I don't know if the woman's husband got spooked or what, but they ended up leaving before lunch, while Don Antonio was bustling about in the kitchen of his little cafe. The walls were crammed with knick-knacks, so we had plenty to look at while we waited. He brought us a pitcher of agua de tuna, one of my favorites, then brought us a bowl of squash-flower-and-cheese empanadas. I thought, well, he'll probably bring us a bowl of stew or soup next, and after our little lunch we can be on our way to the community museum in nearby Teposcolula. But he didn't bring out stew or soup, he brought out a big bowl of spagetti. Then a bowl of nopal (cactus pads). Then a bowl of squash. Then a bowl of chicken in vegetables. Then big handmade tortillas. Oh my lord! Four or five people could've had a big lunch with the food piled on that table. We ate til stuffed, and chatted with Don Antonio while he ate lunch with us. He asked us if we wanted dessert or coffee, and G groaned and said, Oh no, please no. But I said, Sure! I have such a sweet tooth. And so he disappeared into the kitchen and came back with little plates of ... something green. Que es esto? I asked, What is this? He said it was a Prehispanic sweet, made with maguey hearts (where the sugar is) and a local herb. It was ... it was strangely good. Yummy in its own way, though fibrous and slightly fermented. As we ate we talked about the traditional medicine that is still a part of many pueblos, and about the ruins near Teposcolula. Don Antonio knew Ron Spores, the archeologist who got Tony, the guy we drove to Pueblo Viejo with months and months ago, to come to Oaxaca, and from whom we haven't heard from since. But Don Antonio said Spores is working the site. I hope so, as I'd like to see it restored, and to see what they find there.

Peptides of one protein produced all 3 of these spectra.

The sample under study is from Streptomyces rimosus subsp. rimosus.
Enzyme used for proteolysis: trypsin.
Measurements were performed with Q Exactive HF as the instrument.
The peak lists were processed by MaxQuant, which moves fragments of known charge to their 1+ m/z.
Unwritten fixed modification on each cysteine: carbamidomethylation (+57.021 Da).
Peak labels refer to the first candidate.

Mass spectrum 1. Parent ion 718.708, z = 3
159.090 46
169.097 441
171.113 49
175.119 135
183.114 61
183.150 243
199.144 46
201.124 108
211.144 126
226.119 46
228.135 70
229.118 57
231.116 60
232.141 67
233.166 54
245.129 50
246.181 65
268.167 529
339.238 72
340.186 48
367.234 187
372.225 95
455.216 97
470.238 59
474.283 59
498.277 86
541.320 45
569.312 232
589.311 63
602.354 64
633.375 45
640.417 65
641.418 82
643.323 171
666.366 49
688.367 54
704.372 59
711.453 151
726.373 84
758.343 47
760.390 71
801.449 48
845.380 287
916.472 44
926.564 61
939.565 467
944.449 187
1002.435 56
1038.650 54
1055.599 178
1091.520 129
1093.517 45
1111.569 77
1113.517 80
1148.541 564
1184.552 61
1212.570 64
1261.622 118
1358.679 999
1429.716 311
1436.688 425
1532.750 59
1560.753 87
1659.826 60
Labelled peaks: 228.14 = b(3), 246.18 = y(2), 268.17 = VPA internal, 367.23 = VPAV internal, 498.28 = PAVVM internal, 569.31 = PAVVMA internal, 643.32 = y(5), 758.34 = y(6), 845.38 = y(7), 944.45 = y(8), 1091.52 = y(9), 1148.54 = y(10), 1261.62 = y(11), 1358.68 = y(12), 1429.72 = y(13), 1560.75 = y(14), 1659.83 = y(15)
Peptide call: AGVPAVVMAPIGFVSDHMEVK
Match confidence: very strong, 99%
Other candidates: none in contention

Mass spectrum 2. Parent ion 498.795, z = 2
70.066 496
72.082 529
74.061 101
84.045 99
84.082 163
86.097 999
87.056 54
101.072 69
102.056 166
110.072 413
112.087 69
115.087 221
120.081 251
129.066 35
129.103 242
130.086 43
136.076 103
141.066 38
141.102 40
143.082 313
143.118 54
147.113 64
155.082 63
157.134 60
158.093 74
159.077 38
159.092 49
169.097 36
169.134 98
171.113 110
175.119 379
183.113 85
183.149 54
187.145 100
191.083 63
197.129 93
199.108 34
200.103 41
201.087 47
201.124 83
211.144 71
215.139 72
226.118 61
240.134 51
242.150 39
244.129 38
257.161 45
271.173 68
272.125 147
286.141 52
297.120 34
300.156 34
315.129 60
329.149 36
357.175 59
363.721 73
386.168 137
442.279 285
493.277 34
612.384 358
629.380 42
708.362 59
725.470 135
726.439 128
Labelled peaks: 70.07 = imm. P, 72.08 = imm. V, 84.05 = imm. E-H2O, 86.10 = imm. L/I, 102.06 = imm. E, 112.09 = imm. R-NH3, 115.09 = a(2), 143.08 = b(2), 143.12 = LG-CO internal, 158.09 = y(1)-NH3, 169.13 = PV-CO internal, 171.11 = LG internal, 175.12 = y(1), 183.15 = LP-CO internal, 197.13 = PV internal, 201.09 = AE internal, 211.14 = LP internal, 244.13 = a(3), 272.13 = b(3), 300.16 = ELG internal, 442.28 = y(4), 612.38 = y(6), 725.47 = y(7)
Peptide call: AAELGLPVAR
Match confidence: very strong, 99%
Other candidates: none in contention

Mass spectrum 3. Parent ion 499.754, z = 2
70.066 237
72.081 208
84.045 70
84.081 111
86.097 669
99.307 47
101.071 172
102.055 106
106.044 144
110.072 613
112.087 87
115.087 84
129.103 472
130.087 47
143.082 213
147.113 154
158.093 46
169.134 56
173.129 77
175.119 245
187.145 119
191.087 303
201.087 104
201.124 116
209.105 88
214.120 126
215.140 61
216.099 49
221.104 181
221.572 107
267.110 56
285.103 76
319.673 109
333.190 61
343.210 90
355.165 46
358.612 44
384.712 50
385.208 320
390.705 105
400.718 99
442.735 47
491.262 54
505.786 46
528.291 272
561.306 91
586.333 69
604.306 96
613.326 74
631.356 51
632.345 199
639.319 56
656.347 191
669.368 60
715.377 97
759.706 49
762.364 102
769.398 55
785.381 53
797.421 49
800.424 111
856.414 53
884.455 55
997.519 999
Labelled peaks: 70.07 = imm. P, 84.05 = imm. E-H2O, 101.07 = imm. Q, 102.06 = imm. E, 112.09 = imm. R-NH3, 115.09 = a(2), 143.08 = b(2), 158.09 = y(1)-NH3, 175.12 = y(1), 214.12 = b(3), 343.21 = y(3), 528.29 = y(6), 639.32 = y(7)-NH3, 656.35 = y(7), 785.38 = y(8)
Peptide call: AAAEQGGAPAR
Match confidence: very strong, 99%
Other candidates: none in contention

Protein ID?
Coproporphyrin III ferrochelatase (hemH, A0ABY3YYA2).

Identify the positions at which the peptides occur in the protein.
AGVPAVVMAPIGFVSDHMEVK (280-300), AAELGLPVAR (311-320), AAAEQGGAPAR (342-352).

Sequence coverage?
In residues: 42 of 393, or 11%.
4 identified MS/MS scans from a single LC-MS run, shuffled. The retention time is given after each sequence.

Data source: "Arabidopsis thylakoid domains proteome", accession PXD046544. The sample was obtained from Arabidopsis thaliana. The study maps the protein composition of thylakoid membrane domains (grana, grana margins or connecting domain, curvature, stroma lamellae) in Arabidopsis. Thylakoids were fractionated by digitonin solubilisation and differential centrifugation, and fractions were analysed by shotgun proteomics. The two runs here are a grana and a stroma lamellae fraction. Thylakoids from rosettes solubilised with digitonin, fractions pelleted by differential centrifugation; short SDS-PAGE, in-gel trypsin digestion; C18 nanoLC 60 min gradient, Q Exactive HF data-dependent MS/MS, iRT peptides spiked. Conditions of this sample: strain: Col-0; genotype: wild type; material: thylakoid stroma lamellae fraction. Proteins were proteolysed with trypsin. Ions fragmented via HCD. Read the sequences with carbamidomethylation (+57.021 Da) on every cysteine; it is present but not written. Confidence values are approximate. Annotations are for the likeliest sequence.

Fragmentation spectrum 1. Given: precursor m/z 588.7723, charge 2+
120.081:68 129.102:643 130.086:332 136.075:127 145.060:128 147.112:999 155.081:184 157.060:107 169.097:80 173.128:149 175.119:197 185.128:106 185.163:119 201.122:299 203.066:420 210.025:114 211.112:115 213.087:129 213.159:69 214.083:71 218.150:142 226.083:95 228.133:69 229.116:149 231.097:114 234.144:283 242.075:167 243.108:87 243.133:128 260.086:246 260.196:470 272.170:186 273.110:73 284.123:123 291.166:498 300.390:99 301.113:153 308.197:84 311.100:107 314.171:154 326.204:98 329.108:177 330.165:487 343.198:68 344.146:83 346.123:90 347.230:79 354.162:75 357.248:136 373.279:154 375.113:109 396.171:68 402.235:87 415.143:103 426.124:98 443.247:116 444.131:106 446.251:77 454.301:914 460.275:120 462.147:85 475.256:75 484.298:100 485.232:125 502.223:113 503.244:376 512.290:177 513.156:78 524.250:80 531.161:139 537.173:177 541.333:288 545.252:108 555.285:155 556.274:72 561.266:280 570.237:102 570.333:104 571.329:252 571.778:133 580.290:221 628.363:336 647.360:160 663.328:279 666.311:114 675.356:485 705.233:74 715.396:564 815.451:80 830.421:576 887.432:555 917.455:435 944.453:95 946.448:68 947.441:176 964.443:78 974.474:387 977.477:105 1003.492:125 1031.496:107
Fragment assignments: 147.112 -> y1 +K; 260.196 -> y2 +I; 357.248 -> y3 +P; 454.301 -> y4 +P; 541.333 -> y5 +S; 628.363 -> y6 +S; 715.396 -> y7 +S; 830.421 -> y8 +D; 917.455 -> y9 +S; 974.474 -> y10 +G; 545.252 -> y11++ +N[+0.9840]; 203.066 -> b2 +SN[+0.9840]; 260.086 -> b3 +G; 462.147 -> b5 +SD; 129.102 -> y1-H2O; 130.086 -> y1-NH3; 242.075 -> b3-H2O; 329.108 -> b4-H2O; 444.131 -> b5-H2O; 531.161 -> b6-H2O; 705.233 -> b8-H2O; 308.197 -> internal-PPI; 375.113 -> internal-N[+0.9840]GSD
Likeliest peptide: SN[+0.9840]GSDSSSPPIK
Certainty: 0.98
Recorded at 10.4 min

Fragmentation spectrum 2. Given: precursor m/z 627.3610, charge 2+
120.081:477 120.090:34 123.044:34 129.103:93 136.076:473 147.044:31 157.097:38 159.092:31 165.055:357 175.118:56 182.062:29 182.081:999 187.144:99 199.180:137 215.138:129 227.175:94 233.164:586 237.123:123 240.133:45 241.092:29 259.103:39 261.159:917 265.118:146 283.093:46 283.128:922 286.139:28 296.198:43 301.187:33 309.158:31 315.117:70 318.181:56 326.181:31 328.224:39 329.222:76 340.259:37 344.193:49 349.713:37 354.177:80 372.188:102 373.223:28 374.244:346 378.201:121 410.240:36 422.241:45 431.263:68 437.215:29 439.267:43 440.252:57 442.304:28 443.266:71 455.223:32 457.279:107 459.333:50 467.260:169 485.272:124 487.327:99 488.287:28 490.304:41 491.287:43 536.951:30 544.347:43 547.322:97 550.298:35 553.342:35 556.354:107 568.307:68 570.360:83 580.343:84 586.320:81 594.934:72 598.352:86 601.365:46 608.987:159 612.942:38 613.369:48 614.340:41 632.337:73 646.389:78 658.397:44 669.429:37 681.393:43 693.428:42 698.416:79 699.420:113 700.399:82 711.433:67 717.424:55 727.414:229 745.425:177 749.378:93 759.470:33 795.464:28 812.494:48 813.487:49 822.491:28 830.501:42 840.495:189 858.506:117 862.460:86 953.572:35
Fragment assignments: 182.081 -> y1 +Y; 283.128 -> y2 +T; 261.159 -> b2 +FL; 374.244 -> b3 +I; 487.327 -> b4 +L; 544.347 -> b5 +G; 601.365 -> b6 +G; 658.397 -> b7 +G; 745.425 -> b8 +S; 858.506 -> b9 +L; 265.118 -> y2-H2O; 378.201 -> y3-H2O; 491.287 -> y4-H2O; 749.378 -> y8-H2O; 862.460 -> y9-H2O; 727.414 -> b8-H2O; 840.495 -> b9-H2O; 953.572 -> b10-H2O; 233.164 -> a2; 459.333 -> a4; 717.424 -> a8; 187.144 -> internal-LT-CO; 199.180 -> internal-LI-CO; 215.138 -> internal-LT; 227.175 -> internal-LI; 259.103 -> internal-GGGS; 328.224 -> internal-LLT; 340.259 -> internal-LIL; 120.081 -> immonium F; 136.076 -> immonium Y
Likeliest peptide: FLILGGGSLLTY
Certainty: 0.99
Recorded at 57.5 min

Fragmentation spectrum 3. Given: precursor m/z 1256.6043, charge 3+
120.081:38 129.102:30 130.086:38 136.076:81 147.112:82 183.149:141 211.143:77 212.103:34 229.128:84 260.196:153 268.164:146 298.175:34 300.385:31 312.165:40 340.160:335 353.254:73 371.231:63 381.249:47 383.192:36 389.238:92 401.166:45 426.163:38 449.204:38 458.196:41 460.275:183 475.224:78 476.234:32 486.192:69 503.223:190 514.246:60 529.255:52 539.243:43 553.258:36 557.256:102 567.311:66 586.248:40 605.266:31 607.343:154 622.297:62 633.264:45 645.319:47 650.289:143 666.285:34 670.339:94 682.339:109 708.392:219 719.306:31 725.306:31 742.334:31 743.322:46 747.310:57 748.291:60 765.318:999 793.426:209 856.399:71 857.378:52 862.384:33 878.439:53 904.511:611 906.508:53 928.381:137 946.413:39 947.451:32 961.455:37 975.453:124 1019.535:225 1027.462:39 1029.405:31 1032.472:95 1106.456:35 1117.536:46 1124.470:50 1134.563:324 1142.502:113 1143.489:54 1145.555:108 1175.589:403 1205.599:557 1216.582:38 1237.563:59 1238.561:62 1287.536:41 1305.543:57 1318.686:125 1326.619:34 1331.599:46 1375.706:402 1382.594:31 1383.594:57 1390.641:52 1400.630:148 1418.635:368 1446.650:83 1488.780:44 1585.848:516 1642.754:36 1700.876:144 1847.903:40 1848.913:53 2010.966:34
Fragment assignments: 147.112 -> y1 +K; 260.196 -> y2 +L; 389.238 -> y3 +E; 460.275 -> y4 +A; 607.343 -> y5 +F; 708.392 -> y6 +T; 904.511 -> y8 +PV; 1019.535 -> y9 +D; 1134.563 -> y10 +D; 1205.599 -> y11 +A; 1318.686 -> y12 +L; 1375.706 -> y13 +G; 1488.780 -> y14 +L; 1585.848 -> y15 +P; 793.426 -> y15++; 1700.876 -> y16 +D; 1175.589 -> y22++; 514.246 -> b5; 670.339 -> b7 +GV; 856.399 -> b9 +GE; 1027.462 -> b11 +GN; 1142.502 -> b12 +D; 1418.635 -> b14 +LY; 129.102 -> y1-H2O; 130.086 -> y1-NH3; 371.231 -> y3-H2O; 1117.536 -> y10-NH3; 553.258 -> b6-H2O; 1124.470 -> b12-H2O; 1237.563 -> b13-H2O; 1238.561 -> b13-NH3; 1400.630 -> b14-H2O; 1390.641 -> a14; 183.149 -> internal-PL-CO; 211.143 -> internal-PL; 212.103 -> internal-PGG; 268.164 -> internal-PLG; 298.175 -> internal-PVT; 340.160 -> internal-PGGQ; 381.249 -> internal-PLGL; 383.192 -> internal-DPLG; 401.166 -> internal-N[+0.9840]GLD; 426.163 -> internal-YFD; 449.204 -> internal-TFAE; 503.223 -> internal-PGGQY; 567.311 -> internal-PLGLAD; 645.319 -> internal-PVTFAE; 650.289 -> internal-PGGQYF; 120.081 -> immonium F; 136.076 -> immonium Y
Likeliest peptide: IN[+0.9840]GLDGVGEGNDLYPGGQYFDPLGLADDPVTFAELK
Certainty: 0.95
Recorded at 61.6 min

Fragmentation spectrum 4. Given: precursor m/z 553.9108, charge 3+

But we finally finished the meal, and started winding down the conversation. We waddled up to the car after giving our thanks and saying goodbye, then drove out the dirt road toward Teposcolula, but we ended up passing it by. We were completely full with good food, a good musuem visit, and as much Spanish conversation as our brains could hold, and we didn't want to pollute it with another experience. Some other time.


  • Do you happen to know Don Antonio's (of Yucunama) last name? My wife, the former Isaura Martinez Mendez, was born in Yucunama and hasn't been back to the village since 1984. It doesn't sound like much has changed in 20 years. Tom Smith, New Windsor, NY (firesmith@hotmail.com)

    By Anonymous Anonymous, at 6:36 PM  

  • Hi,
    I am the daughter of Ronald Spores and I can tell you that he is down there, right now, working on the sites in Teposcolula. In fact he is going full strength at the moment.
    If you would like to contact me, my email is lisajoe23@comast.net

    Lisa Spores Sanchez

    By Anonymous Anonymous, at 5:57 PM  

Post a Comment

<< Home